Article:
This past weekend we pulled on our boots and warm coats and ventured out to the Campbell Tract trails to watch the Fur Rondy World Championship Sled Dog Races.
We walked back into the woods and stood at the side of the trail, no one else around. Everything so quiet; we could hear snow fall off the spruce branches, that small sound like an escaped sigh.
Then we waited. We stood in ankle-deep snow and waited for the soft thump of sled runners over the snow. We waited for the dark movement of dogs ahead and then that sudden motion as a team crested the curve and ran towards us.
I wish I could describe how this feels, how big it all is and yet how quiet, the team running closer and closer until you can see the dogs’ faces, their tongues hanging out, their eyes wild, the sounds of their feet landing on the snow, followed by the musher on his or her sled. We were so close we could have reached out and touched them but instead we cheered them on, we lifted our voices and celebrated each one.
This is one of my favorite things to do in the winter. I love watching these dogs run, love the looks on their faces, the fierceness in their eyes. It reminds me of the way I feel when I’m trail running, carefree and unconcerned with the future. Running is one of the few times in my life when I’m living completely in the moment.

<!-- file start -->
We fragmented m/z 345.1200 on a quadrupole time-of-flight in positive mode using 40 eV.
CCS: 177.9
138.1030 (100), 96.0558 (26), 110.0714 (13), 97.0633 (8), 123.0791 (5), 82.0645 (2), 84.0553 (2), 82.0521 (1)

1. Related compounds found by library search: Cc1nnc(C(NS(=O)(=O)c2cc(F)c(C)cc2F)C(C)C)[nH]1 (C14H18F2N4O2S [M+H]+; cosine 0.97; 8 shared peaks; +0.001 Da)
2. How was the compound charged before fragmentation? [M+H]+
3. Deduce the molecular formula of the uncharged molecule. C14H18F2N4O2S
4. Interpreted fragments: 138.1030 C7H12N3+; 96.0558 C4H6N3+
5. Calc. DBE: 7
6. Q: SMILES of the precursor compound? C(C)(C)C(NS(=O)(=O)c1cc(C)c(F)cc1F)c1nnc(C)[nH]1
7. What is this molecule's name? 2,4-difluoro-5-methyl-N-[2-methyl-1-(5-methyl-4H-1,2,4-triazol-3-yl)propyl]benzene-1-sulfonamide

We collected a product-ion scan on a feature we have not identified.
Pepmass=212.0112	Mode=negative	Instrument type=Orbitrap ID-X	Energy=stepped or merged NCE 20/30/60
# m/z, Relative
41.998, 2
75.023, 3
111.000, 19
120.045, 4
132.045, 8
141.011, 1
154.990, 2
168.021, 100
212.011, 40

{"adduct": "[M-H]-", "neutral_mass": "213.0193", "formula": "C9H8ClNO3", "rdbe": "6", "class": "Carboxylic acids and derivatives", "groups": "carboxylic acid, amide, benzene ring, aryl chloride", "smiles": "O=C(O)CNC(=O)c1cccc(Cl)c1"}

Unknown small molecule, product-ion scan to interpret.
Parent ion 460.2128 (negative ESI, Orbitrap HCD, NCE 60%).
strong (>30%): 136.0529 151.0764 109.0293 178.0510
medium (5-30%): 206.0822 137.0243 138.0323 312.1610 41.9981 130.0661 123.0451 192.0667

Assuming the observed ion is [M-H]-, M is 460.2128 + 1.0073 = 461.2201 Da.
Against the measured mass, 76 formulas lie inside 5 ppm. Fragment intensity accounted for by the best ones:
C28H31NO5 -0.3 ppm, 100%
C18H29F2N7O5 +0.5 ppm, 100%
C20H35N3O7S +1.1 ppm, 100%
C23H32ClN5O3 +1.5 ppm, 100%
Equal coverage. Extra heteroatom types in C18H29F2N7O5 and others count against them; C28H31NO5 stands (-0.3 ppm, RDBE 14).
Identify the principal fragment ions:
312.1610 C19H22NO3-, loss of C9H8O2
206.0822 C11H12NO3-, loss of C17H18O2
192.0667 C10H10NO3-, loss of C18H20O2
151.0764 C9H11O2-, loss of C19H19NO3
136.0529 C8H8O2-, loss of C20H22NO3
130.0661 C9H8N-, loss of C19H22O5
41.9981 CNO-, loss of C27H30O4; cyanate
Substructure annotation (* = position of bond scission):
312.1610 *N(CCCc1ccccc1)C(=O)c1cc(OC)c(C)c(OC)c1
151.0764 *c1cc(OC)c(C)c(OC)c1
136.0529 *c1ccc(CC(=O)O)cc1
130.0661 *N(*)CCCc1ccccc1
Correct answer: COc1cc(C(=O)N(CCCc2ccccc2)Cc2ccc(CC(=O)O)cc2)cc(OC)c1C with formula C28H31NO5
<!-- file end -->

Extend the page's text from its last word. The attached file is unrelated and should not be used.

Dogs, of course, always live in the moment. But these dogs are special. You can see how much they love to run simply by the movement of their bodies, the grace of their legs hitting the snowy trail. They are strong and beautiful. Sometimes, watching them run past, I get tears in my eyes. Because it’s so beautiful to see these dogs run, to stand in the quiet woods waiting for the soft sound of a distant sled and then the surprise as another one appears, and then another. Some came one after the other and other times there were gaps of three or five or seven minutes between the teams.
Watching this year’s race was bittersweet. Next year we’ll be down in Tucson for the winter and I’ll miss the sled dog races, miss the snow flying, the dogs panting, miss all the memories that comes along with this, the memories of watching the races with my son when he was young, the memories of our dog, Beebs, who died four years ago and was part sled dog and looked like many of the racers.
And I know it might sound silly but sometimes when I’m running out on the trails and I hit a rough spot and I still have eight or ten or twelve more miles to go, I think of these sled dogs and the effort it takes for them to race, and the determination, and how easy they make it look, and how beautifully their bodies move, and for some reason this helps me get past the rough spots. I suppose it reminds me to run with purpose, and with a fierce and good heart.